Politics

For South Korea’s first female president, a baptism by fire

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South Korean President Park Geun-hye salutes the crowd during her inauguration ceremony at the National Assembly on Feb. 25, 2013, in Seoul, South Korea. Park was sworn in as the first female president of South Korea.

Credit:

Park Jin-Hee Pool

SEOUL, South Korea — From both sides of the Korean Peninsula, South Korea’s first female president, Park Geun-hye, has gotten a baptism by fire since she took office on Feb. 25.

On the one hand, Park is dealing with the much-publicized war threats from North Korea. The Pyongyang regime amplified rhetoric when the United Nations expanded sanctions last week.

On the other, the new president is embroiled in a domestic political quagmire, with parliamentary delays that even she acknowledged last week are “unprecedented.”

Park is struggling with a deadlock in the National Assembly over her bill that would stipulate a sweeping reorganization of government ministries and offices. The left-wing opposition party, the Democratic United Party (DUP), claims the government could use the bill to manipulate broadcasters, although Park’s administration denies the claim.

She has also struggled to appoint a full cabinet the way she wants. On March 4, the nominee for her newly created science ministry — a Korean-American former head of Bell Laboratories — resigned in frustration over the debacle, a blow after the administration made his office a government centerpiece.

“She is in a very difficult position,” said Hahm Chaibong, the president of the Asan Institute, a Seoul-based think-tank. “She is seen by many as very strong-willed, trying to get her own way, and not prone to compromises.”

“At the same time, she is seen as a principled politician, but who sets her mind and doesn’t veer from the course,” he added.

Park’s steely style also appears to be rankling North Korean leaders, who made their first sexist swipe at her this week. On Wednesday, the body that runs the North Korean military complained about the “venomous swish” of her skirt — employing a slang phrase in Korean for overbearing, usually middle-aged women.

“This frenzy kicked up by the South Korean warmongers is in no way irrelevant, with the venomous swish of skirt made by the one who again occupies” the presidential Blue House in Seoul, the statement read in full.

The rhetorical bite came right in the middle of this week’s surge in North Korean shows of force. On Thursday, the state-run Korean Central News Agency (KCNA) reported that Kim Jong Un oversaw live-fire artillery drills near the West Sea, disputed waters off of the peninsula’s west coast.

The country has also threatened “merciless” retaliation in response to ongoing joint military exercises between the United States and South Korea, known as Key Resolve.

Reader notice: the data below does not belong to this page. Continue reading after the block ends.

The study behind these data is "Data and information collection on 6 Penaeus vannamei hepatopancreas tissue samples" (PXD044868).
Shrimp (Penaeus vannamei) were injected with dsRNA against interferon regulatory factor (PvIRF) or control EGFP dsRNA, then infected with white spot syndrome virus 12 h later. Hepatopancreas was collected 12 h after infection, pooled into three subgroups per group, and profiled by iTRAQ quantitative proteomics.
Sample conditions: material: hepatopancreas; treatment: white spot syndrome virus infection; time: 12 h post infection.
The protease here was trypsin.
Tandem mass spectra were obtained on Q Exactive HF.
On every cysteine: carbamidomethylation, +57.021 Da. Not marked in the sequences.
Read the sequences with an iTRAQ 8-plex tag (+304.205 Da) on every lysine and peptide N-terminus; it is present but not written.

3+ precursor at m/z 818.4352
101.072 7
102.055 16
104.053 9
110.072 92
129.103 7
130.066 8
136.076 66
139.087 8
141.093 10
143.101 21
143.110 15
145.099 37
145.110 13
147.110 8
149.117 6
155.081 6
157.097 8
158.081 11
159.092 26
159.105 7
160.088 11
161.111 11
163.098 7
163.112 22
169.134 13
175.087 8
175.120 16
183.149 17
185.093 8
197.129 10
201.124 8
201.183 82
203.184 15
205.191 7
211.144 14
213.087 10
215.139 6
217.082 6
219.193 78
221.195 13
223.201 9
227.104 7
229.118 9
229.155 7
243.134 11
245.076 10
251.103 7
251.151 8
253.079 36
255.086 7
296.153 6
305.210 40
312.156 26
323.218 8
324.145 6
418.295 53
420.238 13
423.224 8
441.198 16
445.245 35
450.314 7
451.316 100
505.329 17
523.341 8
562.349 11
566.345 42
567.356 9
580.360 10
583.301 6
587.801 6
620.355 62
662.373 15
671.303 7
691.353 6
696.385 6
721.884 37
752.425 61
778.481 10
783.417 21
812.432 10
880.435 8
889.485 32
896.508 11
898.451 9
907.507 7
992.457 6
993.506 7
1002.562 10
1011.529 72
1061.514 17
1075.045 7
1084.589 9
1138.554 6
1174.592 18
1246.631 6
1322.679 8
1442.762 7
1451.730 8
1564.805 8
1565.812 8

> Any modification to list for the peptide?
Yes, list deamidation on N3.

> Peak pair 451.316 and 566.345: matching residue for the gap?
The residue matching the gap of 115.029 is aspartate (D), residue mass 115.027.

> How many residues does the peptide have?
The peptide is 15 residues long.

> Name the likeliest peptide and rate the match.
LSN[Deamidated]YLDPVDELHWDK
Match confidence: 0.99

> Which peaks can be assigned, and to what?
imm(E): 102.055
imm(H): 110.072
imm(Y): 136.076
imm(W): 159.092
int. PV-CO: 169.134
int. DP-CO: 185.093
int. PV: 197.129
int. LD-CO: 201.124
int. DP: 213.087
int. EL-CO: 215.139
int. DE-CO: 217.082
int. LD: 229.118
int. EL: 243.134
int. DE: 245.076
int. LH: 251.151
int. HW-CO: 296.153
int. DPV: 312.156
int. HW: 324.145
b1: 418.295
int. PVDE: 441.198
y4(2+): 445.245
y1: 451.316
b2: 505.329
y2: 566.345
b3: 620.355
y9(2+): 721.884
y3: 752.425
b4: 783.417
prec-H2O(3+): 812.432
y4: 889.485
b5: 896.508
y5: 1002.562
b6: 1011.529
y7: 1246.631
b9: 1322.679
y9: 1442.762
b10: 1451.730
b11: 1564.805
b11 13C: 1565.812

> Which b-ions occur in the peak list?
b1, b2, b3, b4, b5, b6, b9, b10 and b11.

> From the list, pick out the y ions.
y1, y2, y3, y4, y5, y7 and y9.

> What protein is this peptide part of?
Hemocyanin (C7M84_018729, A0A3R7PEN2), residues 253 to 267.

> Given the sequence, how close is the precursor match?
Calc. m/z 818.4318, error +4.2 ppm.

Just weeks into her presidency, the bluster could pose an awkward challenge for the Park administration. She campaigned on a platform of "Trustpolitik," pledging to gradually tie up old rifts with North Korea.

Her predecessor from the same conservative party, Lee Myung-bak, oversaw a nadir in relations with the North. In 2008, he halted many aid and exchange programs to Pyongyang, hoping it would give up its nuclear program.

The policy backfired, experts say. Instead, North Korea tested its second nuclear device in 2009 and launched two attacks in the West Sea in 2010.

But despite the bristling from Pyongyang, Park is persisting with calls for smart diplomacy to cool any standoff.

"If we are going to get North Korea to give up its nuclear programs and make the right choice, what is more important than anything else is to cooperate closely with the international community," she said on Tuesday.

In the end, she could be treading the right line when keeping the channels of diplomacy open, say analysts.

“North Korea's unusually high-level brinkmanship is its way of reaching out to Washington, seeking dialogue,” said Sunny Seong-hyon Lee, a Beijing-based non-resident fellow at the Center for Strategic and International Studies.

“Married” to the nation

Park’s complicated past shapes how many South Koreans see her and her leadership style today. She was the daughter of the military dictator Park Chung-hee, who ruled from 1961 to 1979.

Throughout her life, she’s brushed with the North Korean leadership in ways that are both tragic and, some say, offer some hope for her five-year term.

In 1968, a team of North Korean commandos crossed the border and came close to assassinating her father at his residence, the Blue House. Many of them were killed in an ensuing firefight and manhunt.

Then, in 1976, an assassin claiming orders from North Korea tried to shoot the strongman at an Independence Day concert, but missed and killed Park’s mother instead. Park, an engineering student in Paris at the time, was recalled to Seoul, taking the position of first lady.

After the South Korean intelligence chief assassinated her father in 1979, Park left the public eye. She re-emerged in the late 1990s as a member of the National Assembly representing her father’s southeastern stronghold.

In a strange meeting of scions, Kim Jong Il invited Park to Pyongyang in 2002. While dining together, the "Dear Leader" apologized for the attempted assassination of her father in 1968. He said that as children of politics, they’d both have to live up to the legacies of their parents.

Ironically, North Korean elites “love her father,” said Andrei Lankov, a North Korea expert at Kookmin University in Seoul. He said they admire his success as a despot who built a modern nation from the poverty after the Korean War of 1950 to 1953.

Citing her life story, the unmarried Park has proclaimed that she is married to the nation. It is a double-edged worldview, one that has shown her as both principled but, some complain, too uncompromising in her country’s raucous politics.